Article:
Declan Rix

The day after Charlie Hills and Jamie Spencer teamed up for another Irish Classic success, Declan Rix assesses the victory of Phoenix Of Spain’s Irish 2000 Guineas victory.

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The Curragh was once again a happy hunting ground for British trainer Charlie Hills and jockey Jamie Spencer on Saturday, as Phoenix Of Spain ran out a convincing winner of the Irish 2000 Guineas.

It’s six years since Hills and Spencer teamed up with Just The Judge to win another Irish Classic, the 1000 Guineas, and this victory must go down as one of Hills’s greatest training performances. Having missed the 2000 Guineas at Newmarket with a dirty scope and not having a run in 210 days, Hills and his team deserve huge plaudits for producing Phoenix Of Spain in such rude health.  

Such was his physical and mental well-being, the son of Lope De Vega ran out a ready three-length winner from Too Darn Hot with Decrypt, Skardu and the disappointing Magna Grecia chasing him home. Under a fine front-running Jamie Spencer ride, the Irish native returned home and made-all to win the fourth Irish Classic of his career, and a first Irish 2000 Guineas.

That’s not a phrase we use too often with Spencer, given his now famous patient – and often frustrating – style, but the Tipperary man can be lethal when on the frontend of a race, as we saw again on Saturday, and it would be great to see more positive tactics employed across the board, after all, it’s common knowledge he is a fine horseman and quality rider.

The now highly experienced Spencer, who not too long ago retired from race-riding, only to rethink, now has a horse who may well take him on many a big dance for the remainder of the campaign, with the next stop said to be the St James’s Palace Stakes at Royal Ascot.

Phoenix Of Spain winning the Acomb Stakes
Phoenix Of Spain was a dominate winner of the Irish 2000 Guineas

At the time of writing, Phoenix Of Spain is a best-priced 9/4 shot for that contest and based on what we saw on Saturday he is the right favourite, when you consider he has taken a significant step forward from his juvenile days.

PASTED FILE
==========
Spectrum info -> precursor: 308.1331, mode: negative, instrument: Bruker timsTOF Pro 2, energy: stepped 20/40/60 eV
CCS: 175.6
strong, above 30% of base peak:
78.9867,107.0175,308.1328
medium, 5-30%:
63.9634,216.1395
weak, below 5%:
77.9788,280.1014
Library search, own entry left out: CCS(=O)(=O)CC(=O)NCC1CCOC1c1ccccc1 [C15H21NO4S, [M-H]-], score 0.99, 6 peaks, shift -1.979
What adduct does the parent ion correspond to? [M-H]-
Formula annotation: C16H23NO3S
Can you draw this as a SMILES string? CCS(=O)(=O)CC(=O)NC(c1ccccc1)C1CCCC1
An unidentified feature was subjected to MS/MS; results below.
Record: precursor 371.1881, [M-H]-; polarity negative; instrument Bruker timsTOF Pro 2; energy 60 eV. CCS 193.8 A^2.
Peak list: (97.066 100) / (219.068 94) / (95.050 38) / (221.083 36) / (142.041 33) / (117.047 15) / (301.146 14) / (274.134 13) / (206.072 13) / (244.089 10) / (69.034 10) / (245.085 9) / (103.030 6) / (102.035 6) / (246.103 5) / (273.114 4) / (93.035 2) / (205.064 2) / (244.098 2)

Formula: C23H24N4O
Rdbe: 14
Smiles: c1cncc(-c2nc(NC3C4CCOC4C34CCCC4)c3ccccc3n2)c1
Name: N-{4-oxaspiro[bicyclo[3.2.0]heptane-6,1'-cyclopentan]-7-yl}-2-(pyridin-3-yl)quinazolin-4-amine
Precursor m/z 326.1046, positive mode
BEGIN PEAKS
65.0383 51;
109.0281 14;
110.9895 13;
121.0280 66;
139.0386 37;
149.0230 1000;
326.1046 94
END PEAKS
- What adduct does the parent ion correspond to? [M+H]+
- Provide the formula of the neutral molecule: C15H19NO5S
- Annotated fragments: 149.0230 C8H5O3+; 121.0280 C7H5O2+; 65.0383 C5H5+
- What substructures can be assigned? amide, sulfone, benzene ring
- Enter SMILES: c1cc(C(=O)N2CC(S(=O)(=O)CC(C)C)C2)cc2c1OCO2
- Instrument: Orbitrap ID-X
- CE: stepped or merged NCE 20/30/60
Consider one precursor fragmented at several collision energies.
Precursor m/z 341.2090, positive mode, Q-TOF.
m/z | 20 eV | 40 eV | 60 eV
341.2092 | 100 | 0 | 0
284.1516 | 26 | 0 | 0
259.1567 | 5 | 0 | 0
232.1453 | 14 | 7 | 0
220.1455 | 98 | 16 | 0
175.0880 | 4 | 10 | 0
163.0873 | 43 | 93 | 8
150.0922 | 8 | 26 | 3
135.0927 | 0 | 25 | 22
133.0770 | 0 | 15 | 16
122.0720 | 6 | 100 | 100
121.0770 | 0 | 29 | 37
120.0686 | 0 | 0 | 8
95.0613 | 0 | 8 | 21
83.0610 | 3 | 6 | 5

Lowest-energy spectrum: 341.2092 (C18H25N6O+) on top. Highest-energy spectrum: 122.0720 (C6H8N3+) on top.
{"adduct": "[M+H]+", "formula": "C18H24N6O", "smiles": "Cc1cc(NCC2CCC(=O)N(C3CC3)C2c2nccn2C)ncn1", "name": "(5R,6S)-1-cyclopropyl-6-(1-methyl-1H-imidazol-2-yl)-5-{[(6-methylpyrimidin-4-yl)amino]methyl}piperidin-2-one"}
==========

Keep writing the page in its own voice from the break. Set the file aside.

When you factor in the strapping son of Lope De Vega’s potential scope for further physical progression, he may be in for an exciting season. While it’s hard to say exactly how much he could improve from his first run of the campaign given how good he was at the Curragh, you’d like to think he can step forward again, especially as the miling division - older and three-year-old - is looking for a star.

That star we thought, was going to be Too Darn Hot, but the invincibility cloak he wore heading into last winter is now starting to look like a Poncho at a rain-sodden music festival. That of course is not the horse’s fault, as he was unfairly put on a pedestal he didn’t deserve to be on.

In finishing 2018, his rating matched that of Frankel at the end of their respective juvenile careers, and when the official handicapper rates you that high, the hype generated is natural. But the truth with Too Darn Hot is he was never that good, not 126-rated good, for all he was in no doubt an outstanding juvenile and the best among his peers.

Considering the interrupted preparation the son of Dubawi has had this season, if you didn’t believe he was ever a 126-rated juvenile – and more likely a 115-rated performer – he has run quite well in his two 2019 starts, and marginally improved from his Dante second to his Irish 2000 Guineas runner-up spot.

I wouldn’t be one to suggest his recent Dante run left a mark at The Curragh, especially when you see how well he travelled, for all his finishing effort was possibly a little disappointing. He has come forward from his Dante run though, marginally, but it now looks like we are dealing with a run-of-the-mill Group 1 performer.

That sounds harsh and the words of a man who has bred and owned many Group 1 horses (I haven’t, just in case you thought), but the superstar allure with Too Darn Hot is fading fast and is now maybe gone. Does this mean he can’t win another Group 1? Of course not, but as the season goes on, horses may well start to develop passed this diminutive type.  

In finishing a well-held and disappointing fifth, beaten just under six lengths, Magna Grecia couldn’t do the Guineas double. He came to The Curragh on the back of a slightly suspicious Newmarket victory, where he benefited from a pace bias in betting a 66/1 shot, but he quite simply didn’t run his race here, for whatever reason.

Maybe the race came too soon, or maybe he didn’t let himself down on the quick ground, which wouldn’t be the biggest surprise for a big, strong son of Invincible Spirit.

Guineas third at Newmarket, Skardu couldn’t build on that effort here and his steep upward trajectory came to a standstill, but things didn’t go right for him or James Doyle and he’s not a horse to give up on. The switch to more prominent tactics when not getting any good cover early saw him run his race a little bit back to front.

A doff of the cap must also go to young Irish trainer Paddy Twomey, whose Decrypt ran a fine race to finish third under Billy Lee. The pair also teamed up to finish third in the Irish 1000 Guineas on Sunday, where like Decrypt, Foxtrot Liv outran market expectations. 

Declan Rix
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